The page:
Simple ways to help reduce blood pressure
The 17th of May marked World Hypertension Day, which most of us know as high blood pressure. So, this week I will be looking at what is hypertension and the various lifestyle and nutritional changes that can be easily made to help reduce the numbers.
High blood pressure refers to the pressure the blood places on the walls of our circulatory system (veins and arteries) as the heart pumps blood around our body. The resistance of the walls of these veins and arteries to this pressure is often influenced by various factors, such as family history, diet, and lifestyle, these can all impact the health of our circulatory system.
When blood pressure is high it means that the veins and arteries are more resistant to the pressure on the walls because of a buildup of plaque and left untreated it can unfortunately to lead further health complications, such as strokes, metabolic syndrome, and dementia.1 When looking to improve our blood pressure, the objective is to reduce the inflammation that has built up in our circulatory system, which as we have seen results in plaque and the hardening of the walls. There can be a hereditary component as well as a diet high in processed sugars and unhealthy fats, and/or a lack of physical activity.
We now understand that lifestyle and nutrition can have an important role to play in lowering high blood pressure, as well as improving our health and/or reducing the symptoms of other chronic health conditions such as arthritis and type 2 diabetes. A healthy vascular system means that it can adapt and deal with the varying pressures that occur within it throughout the day, these differences occur when we exercise, play sports, are stressed or simply relaxing.
As with anything to do with health, if we do not use it and put it through its paces, our vascular system will become lazy and will deal less efficiently with the changes in blood pressure mentioned above. A simple way of improving the health of our vascular system is to incorporate some form of exercise such as walking, as this ensures that our vascular system is ‘exercised’. Over time this will support our vascular health in the long term, keeping it flexible and ready for action.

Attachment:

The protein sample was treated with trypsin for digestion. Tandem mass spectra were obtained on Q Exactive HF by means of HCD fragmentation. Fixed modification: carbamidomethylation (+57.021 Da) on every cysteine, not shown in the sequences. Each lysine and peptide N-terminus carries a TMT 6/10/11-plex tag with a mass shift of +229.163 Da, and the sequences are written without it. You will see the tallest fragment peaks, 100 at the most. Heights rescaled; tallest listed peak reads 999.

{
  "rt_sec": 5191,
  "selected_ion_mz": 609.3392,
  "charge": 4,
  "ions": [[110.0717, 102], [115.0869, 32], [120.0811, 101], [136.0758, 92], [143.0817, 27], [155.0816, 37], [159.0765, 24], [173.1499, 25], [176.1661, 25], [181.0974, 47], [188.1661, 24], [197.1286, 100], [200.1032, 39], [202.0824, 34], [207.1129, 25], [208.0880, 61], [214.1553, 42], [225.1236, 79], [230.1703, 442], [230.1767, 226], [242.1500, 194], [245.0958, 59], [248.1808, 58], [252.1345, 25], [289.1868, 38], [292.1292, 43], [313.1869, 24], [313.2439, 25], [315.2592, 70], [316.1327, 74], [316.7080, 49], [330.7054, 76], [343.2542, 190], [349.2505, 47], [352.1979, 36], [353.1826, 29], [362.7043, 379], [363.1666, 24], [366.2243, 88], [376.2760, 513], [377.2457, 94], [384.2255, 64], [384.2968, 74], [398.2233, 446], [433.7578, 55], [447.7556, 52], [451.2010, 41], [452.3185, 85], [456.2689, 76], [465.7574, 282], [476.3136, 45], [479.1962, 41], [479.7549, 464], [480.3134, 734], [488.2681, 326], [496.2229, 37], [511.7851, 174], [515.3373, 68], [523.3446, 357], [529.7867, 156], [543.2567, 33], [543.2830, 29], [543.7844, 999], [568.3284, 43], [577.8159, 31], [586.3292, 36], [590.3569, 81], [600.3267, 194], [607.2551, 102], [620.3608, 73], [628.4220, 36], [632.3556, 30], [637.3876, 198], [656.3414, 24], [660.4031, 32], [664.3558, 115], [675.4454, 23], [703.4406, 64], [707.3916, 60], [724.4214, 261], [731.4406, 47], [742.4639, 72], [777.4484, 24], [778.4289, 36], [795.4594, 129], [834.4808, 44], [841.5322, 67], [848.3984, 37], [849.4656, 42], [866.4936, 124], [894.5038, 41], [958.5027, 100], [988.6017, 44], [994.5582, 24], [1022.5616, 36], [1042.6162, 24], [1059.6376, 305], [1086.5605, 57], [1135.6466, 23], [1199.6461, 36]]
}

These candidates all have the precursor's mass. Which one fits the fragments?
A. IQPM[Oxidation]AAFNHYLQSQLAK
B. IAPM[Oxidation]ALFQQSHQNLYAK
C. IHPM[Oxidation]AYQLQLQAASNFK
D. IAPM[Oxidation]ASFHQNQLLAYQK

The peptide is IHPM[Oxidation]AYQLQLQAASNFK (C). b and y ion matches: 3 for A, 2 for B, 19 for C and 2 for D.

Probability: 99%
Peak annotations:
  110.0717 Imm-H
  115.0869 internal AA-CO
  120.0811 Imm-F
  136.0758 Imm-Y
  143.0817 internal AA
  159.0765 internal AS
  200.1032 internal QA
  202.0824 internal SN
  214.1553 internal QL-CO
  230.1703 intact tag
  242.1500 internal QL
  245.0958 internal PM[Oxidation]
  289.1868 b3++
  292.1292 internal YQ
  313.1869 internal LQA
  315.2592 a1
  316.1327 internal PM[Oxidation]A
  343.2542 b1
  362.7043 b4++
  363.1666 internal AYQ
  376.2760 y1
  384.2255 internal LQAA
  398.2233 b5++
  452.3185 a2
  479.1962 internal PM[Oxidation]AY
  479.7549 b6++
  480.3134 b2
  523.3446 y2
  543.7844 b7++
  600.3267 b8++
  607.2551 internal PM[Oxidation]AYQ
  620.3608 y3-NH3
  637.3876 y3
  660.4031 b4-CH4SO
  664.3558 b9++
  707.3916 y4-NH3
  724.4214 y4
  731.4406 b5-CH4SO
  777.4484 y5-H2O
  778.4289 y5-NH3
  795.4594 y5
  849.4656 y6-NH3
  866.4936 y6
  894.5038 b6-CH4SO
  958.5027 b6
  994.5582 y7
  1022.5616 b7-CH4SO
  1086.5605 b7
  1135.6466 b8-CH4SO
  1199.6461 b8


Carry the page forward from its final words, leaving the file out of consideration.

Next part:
We know that sugar is highly inflammatory for the body, and diets high in refined sugars are often a contributing factor to high blood pressure. The chemical reaction which takes place within the body means that the refined sugars create free radicals which are known to cause inflammation and cell damage. These free radicals can then travel and be deposited within the lining of our vascular system, resulting in hardening, and sometimes narrowing of the blood vessel walls which in turn restrict blood flow and increases blood pressure.
When purchasing any processed or packaged food it is important to be aware of the salt content by not only looking at the nutritional information but also the ingredients. As unfortunately salt is not only used to enhance flavour in packaged and processed foods, but it also increases the products shelf life. This excess salt in our diet is known to be a factor that can increase blood pressure as salt is also known to retain fluids, therefore, increasing once again the pressure within our vascular system. However, when cooking at home and from scratch, salt is not really of concerns, as it is generally only added to flavour foods and not nearly in the same quantities as used in the foods industry.
Reducing our intakes of saturated fats, such as those found in red meats, pork, dairy products looking instead to bring in more healthy fats such as avocadoes, nuts, seeds and olives and olive oil as studies have shown that the fats have a protective factor when looking at our heart and circulatory health.
Eating a diet rich in green leafy vegetables and vegetables of a variety of colours, such as red, orange, and yellow (think to eat the rainbow), these colours are not only beautiful to look at but they are full of antioxidants, these are also known to help reduce inflammation in the body and are extremely good for our heart health! Most vegetables are also full of magnesium which can help relax the vessel walls.
So, with all the local farmer’s markets bursting with fresh vegetables why not try out this simple berry quinoa salad, which is so tasty and doesn’t take long to make.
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